Software Engineering, Project Management, and Effectiveness
Early in my patterns & practices days, each time I built a new team, we had a hard time figuring out what level to cater our writing for because we had such a variety of audience, even among architects.
After a lot of pain, we finally adopted a three-level system that serves us very well. It helped us focus our writing and nail problems in an incremental way. You’ll never see this in our docs, but it shaped how we prioritize our docs. We used three levels …
Three Levels of Guidance Here is the behind-the-scenes look at how we talked about these three levels of guidance on the team:
Prioritizing Guidance As a rule of thumb, we decided that we would focus on first addressing Level 1 – “My Arm’s Broke, Fix Me.” This way, we could at least leave a trail of proven practices and pave a path of success. As a result, many of the guides I shipped from patterns & practices are heavy on “How Tos.” In fact, the guides are really “action guides.” The first half of the guide, sets the stage by sharing mental models, key concepts, and principles. This is optimized for reading in a sequential flow, but still modular so you can hop around. The second half of the guides is a focus on “action” and is a set of action modules (Cheat Sheets, Checklists, Guidelines, How Tos). It’s optimized for random access, and the individual modules link back to the related items.
This simple way to think about the majority of our guidance helped us significantly priorities the work we did for the following projects:
"Strength does not come from physical capacity. It comes from an indomitable will." -- Mahatma Gandhi
When people ask me what my biggest game changer was in terms of producing more in less time, I have to say that it’s a combination. It’s a combination of 1) spending more time in my strengths, and 2) finding my power hours.
This was the biggest key to getting more done in less time, and keeping my energy strong. Imagine doing the work you do in 40 hours in four hours. That’s what it’s like.
Hands down, this accelerated my learning and growth the fastest way possible. Imagine taking something that you could already do all day, and honing that. Imagine sharpening this blade to cut through any problem that comes your way, in the most effective and efficient way. That’s what it’s like.
It’s now my edge. I’ve found ways to use this edge in any job I do. You can do so too.
Here is a blurb from my 30 Days of Getting Results on Day 10 – Feel Strong All Week Long:
Get on Your Strengths Path What if there was one thing you could focus on that would help you get exponential results in all areas of your life? Well there is. It’s getting on your strengths path. When you are spending more time in the activities that make you strong, you automatically do great work, you renew and rebuild your mind, body, emotions, and spirit, and you dramatically accelerate your learning and growth. Fighting to get on your strengths path is one of the highest ROI (Return on Investment) battles you will ever win. It pays you back daily.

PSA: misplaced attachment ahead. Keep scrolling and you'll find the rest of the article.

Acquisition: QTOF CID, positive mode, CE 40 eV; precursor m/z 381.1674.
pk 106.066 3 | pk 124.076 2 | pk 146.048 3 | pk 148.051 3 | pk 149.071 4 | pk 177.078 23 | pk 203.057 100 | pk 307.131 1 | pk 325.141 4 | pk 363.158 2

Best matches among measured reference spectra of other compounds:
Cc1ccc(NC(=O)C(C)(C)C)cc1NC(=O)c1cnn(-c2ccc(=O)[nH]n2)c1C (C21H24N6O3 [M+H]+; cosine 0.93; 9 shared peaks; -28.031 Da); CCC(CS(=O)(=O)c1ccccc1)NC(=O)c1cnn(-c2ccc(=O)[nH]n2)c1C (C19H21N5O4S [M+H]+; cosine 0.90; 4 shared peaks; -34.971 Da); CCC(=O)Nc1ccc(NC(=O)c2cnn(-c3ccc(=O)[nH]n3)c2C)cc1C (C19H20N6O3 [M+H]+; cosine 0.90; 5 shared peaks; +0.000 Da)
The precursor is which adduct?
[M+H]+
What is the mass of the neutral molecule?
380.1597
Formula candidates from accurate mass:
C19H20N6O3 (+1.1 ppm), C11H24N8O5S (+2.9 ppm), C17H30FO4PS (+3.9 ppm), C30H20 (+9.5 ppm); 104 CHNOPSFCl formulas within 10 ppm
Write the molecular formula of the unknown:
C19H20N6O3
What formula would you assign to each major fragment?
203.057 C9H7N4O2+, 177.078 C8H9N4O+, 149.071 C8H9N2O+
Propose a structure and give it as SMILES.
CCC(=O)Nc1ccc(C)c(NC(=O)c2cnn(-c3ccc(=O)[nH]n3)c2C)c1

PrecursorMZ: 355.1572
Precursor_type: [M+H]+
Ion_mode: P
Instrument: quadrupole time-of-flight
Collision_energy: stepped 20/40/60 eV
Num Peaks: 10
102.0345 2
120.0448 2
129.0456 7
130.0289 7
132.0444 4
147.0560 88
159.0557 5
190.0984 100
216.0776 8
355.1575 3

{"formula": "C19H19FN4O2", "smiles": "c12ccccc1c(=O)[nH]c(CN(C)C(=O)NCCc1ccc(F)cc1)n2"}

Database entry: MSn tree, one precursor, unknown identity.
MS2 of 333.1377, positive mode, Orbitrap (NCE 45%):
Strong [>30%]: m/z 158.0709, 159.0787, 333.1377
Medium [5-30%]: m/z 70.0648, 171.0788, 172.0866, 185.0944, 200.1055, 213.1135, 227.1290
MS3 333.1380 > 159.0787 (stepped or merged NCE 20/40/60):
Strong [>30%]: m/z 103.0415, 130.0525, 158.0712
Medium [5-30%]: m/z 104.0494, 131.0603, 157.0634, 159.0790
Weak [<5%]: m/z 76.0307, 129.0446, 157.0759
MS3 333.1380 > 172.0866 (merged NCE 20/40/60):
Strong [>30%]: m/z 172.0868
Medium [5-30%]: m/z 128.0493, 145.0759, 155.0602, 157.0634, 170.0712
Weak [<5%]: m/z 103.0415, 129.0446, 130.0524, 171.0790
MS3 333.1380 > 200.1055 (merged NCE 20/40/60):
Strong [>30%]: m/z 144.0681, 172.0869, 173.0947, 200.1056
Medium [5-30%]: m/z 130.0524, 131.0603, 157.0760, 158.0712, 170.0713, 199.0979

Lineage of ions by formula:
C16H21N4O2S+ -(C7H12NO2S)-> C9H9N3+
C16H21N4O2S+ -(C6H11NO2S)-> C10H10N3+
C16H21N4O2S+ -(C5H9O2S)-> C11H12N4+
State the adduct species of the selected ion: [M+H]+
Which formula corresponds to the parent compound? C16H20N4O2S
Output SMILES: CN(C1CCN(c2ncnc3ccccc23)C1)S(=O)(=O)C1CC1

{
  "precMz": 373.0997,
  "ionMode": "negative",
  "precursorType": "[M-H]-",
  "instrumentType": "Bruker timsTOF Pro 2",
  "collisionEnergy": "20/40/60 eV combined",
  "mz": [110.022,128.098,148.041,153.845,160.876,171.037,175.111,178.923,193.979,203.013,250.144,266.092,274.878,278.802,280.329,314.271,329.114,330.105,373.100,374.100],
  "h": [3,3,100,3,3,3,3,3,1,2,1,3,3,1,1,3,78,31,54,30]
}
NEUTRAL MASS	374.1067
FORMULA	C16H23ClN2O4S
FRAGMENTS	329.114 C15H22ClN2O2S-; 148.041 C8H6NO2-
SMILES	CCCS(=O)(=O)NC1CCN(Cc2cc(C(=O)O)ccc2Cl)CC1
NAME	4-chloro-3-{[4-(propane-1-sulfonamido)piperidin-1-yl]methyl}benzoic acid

If there are so many benefits to being on your strengths path, and spending more time in your strengths, then why doesn’t everybody just do it? Because it requires self-awareness and you have to own it. Nobody comes along and puts you on your strengths path. YOU have to own it. YOU have to continuously find ways to spend more time in your strengths. Only you know truly what makes you strong and what makes you weak. You have to decide you want to spend more time in your strengths and you have to be deliberate about spending less time in your strengths.
That really is the key message here. You have to own it. When you choose to give your best, where you have your best to give, you empower yourself up to operate at a higher level. Your edge is at your finger tips.
Just a quick note -- I'm out of the office through December. Here's what I'm up to:
Meanwhile, back at the ranch, you can follow along the Application Architecture Guide 2.0 project at the following sites:
Are your management practices long in the tooth?
I think I was lucky that early on, I worked in environments that shook things up and rattled the cage in pursuit of more customer impact, employee engagement, and better organizational performance.
In one of the environments, a manufacturing plant, the management team flipped the typical pyramid of the management hierarchy upside down to reflect that the management team is there to empower and support the production line.
And when I was on the Microsoft patterns & practices team, we had an interesting mix of venture capitalist type management coupled with some early grandmasters of the Agile movement. More than just Agile teams, we had an Agile management culture that encouraged a customer-connected approach to product development, complete with self-organizing, multi-disciplinary teams, empowered people, a focus on execution excellence, and a fierce focus on being a rapid learning machine.
We thrived on change.